Speaking at the launch of the Women on Boards 2015 Diversity Index in Sydney yesterday, Aberdeen global chief investment officer Anne Richards highlighted the benefits of gender diversity.
“When we look at businesses in which we invest, [gender diversity] is one of the questions that we ask,” Ms Richards said.
“Is the bunch of people in charge of determining the strategy of that organisation the best possible combination of people that we could have?
“If it is a team that is exclusively one gender, the answer always unquestionably is probably not – you can probably do better,” she argued.
Mixed teams outperform male or female dominated gender boards and this has significant business implications, Ms Richards said.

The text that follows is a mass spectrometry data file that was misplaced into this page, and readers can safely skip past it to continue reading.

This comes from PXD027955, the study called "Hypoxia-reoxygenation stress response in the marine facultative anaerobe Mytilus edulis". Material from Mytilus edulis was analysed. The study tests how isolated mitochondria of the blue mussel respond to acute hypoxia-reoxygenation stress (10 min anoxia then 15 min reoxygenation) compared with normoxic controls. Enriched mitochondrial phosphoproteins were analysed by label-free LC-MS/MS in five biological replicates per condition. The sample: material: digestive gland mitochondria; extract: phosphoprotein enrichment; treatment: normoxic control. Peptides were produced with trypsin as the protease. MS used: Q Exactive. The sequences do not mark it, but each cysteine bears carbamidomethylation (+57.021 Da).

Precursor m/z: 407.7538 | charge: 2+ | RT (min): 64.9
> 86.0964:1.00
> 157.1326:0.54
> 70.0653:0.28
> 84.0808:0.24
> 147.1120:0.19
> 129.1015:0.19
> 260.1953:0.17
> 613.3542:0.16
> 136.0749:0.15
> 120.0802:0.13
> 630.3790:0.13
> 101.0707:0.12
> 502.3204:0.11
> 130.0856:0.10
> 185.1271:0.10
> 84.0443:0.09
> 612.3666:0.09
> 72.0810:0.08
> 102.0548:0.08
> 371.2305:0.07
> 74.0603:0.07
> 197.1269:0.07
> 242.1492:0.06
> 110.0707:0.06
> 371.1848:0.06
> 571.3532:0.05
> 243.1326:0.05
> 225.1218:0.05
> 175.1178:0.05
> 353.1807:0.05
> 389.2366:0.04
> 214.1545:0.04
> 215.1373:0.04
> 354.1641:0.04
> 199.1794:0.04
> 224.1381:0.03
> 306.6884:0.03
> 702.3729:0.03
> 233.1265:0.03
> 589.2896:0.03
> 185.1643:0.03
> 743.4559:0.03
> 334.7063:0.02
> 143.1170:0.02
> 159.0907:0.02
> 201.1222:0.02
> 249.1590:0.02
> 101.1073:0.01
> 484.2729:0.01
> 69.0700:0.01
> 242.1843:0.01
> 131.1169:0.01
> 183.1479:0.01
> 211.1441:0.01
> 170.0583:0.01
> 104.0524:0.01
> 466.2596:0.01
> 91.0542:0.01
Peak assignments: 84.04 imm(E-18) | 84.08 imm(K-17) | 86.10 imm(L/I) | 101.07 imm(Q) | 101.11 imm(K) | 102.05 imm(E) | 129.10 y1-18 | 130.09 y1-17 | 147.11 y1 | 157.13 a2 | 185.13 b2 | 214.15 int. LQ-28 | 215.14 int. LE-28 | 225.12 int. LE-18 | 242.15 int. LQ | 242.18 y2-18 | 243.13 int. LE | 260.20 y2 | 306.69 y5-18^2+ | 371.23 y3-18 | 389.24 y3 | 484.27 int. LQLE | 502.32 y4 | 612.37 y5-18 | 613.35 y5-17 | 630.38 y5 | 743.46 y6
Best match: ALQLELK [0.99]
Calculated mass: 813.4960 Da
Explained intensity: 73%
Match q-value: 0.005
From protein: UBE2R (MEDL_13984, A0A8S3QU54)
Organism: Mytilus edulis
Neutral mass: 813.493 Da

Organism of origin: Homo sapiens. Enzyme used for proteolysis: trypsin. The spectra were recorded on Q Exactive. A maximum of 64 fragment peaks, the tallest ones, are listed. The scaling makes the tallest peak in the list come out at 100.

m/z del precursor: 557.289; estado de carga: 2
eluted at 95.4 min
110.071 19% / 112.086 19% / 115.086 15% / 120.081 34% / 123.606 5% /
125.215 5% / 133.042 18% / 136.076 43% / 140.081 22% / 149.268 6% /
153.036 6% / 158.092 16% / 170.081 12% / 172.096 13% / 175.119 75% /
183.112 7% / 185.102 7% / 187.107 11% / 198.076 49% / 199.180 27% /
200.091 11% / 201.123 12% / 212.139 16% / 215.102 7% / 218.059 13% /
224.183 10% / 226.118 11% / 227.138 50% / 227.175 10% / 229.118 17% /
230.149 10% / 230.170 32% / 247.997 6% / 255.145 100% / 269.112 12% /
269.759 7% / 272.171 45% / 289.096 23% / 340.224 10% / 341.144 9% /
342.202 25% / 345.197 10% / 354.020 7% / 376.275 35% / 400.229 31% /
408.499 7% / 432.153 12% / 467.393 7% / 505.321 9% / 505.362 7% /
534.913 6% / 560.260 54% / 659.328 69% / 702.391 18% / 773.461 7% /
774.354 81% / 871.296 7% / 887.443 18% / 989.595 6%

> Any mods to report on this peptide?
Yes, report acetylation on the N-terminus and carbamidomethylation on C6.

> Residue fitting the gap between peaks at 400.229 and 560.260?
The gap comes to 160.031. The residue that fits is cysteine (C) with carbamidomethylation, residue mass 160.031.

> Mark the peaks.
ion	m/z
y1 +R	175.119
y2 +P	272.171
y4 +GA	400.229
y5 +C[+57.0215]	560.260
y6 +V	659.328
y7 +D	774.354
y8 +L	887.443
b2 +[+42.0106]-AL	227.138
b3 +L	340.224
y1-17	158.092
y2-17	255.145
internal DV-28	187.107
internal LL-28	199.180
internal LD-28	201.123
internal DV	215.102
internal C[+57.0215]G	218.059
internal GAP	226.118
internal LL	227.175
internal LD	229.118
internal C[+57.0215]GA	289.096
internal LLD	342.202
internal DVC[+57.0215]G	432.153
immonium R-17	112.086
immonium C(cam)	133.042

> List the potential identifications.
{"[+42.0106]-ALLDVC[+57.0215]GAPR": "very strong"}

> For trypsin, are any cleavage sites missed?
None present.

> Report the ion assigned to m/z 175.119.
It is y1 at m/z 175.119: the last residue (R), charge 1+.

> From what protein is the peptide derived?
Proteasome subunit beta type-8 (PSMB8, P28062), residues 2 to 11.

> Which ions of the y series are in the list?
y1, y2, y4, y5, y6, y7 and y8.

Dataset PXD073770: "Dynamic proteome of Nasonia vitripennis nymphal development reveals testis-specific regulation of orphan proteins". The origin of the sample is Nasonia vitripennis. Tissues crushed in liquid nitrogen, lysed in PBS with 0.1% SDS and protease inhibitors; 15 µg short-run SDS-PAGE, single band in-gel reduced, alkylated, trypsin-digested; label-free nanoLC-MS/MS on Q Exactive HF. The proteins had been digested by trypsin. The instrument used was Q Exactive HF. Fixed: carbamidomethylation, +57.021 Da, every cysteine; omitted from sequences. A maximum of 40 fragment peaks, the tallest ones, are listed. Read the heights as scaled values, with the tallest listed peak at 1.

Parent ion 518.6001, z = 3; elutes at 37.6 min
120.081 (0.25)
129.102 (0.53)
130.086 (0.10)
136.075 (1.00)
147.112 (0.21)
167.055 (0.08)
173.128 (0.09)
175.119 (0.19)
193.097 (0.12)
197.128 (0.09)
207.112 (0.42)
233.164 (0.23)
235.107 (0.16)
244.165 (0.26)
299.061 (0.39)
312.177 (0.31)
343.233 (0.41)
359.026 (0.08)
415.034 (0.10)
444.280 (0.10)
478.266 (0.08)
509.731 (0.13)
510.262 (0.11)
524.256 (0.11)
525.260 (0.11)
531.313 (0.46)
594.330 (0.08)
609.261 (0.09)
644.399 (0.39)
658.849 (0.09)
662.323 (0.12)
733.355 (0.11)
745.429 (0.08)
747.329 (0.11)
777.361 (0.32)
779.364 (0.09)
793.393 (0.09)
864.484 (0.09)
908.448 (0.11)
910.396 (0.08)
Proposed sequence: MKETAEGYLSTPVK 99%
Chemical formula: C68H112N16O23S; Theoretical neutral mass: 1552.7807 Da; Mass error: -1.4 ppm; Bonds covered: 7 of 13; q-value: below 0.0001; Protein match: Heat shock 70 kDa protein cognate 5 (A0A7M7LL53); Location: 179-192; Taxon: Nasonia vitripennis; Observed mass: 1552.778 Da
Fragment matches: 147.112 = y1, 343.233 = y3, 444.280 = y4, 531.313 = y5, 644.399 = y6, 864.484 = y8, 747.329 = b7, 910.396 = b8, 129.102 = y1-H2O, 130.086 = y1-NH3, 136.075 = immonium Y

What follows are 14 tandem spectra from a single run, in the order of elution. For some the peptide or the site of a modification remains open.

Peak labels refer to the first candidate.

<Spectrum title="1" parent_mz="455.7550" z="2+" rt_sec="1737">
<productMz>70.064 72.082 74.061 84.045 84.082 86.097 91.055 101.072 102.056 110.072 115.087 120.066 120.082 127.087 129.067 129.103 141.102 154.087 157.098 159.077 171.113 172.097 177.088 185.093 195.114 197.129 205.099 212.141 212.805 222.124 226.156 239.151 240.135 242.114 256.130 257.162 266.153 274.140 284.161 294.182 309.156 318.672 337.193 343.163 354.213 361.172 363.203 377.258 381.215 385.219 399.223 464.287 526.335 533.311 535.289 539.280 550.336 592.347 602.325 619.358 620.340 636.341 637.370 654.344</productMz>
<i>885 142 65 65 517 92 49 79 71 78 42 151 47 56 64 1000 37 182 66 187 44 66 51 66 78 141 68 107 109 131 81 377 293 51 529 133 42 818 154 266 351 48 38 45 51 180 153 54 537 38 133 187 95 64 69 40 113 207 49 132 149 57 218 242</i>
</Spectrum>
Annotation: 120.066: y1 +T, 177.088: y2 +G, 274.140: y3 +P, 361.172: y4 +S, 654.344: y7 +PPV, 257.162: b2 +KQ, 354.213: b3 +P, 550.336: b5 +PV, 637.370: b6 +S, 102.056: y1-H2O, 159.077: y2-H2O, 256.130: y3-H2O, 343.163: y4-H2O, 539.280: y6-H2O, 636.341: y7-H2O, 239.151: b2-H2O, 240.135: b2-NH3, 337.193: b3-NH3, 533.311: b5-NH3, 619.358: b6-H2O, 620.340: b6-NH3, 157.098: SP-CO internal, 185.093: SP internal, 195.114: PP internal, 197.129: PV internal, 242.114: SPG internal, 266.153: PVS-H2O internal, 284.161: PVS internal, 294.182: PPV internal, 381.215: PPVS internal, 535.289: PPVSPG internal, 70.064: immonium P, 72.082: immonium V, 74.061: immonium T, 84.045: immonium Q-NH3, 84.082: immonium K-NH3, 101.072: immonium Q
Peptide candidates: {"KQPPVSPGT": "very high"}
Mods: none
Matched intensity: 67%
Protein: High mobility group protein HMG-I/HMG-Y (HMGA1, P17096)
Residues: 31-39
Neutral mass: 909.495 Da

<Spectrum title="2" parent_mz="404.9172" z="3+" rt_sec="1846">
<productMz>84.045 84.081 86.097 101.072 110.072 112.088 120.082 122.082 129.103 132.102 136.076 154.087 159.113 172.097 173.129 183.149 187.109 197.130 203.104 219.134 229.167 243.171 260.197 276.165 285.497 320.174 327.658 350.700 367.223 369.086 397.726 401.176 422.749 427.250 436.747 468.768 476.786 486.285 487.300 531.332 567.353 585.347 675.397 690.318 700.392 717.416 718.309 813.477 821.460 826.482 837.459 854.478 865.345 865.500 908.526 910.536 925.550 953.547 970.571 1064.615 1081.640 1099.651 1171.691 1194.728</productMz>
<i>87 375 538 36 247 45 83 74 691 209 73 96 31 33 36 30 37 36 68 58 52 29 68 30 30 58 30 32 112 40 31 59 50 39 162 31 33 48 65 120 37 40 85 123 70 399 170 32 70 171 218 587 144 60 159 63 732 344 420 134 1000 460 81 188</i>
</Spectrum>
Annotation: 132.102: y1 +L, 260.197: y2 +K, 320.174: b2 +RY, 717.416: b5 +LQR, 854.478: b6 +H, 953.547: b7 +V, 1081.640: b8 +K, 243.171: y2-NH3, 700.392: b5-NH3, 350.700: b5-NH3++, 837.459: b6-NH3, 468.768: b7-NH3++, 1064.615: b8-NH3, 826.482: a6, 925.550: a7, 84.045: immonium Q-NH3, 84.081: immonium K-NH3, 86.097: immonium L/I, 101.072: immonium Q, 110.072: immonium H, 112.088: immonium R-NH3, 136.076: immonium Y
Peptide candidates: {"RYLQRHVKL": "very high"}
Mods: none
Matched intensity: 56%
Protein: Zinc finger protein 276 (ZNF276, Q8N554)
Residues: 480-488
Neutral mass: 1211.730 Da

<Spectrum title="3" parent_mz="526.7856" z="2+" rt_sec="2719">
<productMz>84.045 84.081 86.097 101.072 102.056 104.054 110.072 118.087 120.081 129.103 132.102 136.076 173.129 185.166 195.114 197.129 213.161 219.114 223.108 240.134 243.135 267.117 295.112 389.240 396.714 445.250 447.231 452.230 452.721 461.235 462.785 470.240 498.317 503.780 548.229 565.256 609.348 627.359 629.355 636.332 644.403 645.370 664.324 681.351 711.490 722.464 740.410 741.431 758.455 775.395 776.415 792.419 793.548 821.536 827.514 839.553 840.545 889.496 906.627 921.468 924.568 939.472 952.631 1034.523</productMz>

“When you see gender diversity [on the] board of a company you know that it’s a really good proxy for the grand term we call cognitive diversity.”
According to the Women on Boards 2015 index, the ASX300 is performing badly ─ 81 companies are still without a woman on their board.
However, superannuation, sport, the ASX100 and cooperative research centres are areas where gains of more than five per cent in the number of women on boards have been made since 2013, the index found.
“At Aberdeen we care about this stuff,” Ms Richards reiterated.
“It matters for the businesses in which we invest.
“We are investors globally so it matters to us how well governed those businesses are,” she said.
Ms Richards also noted that Aberdeen’s clients are concerned about the poor level of female representation on boards.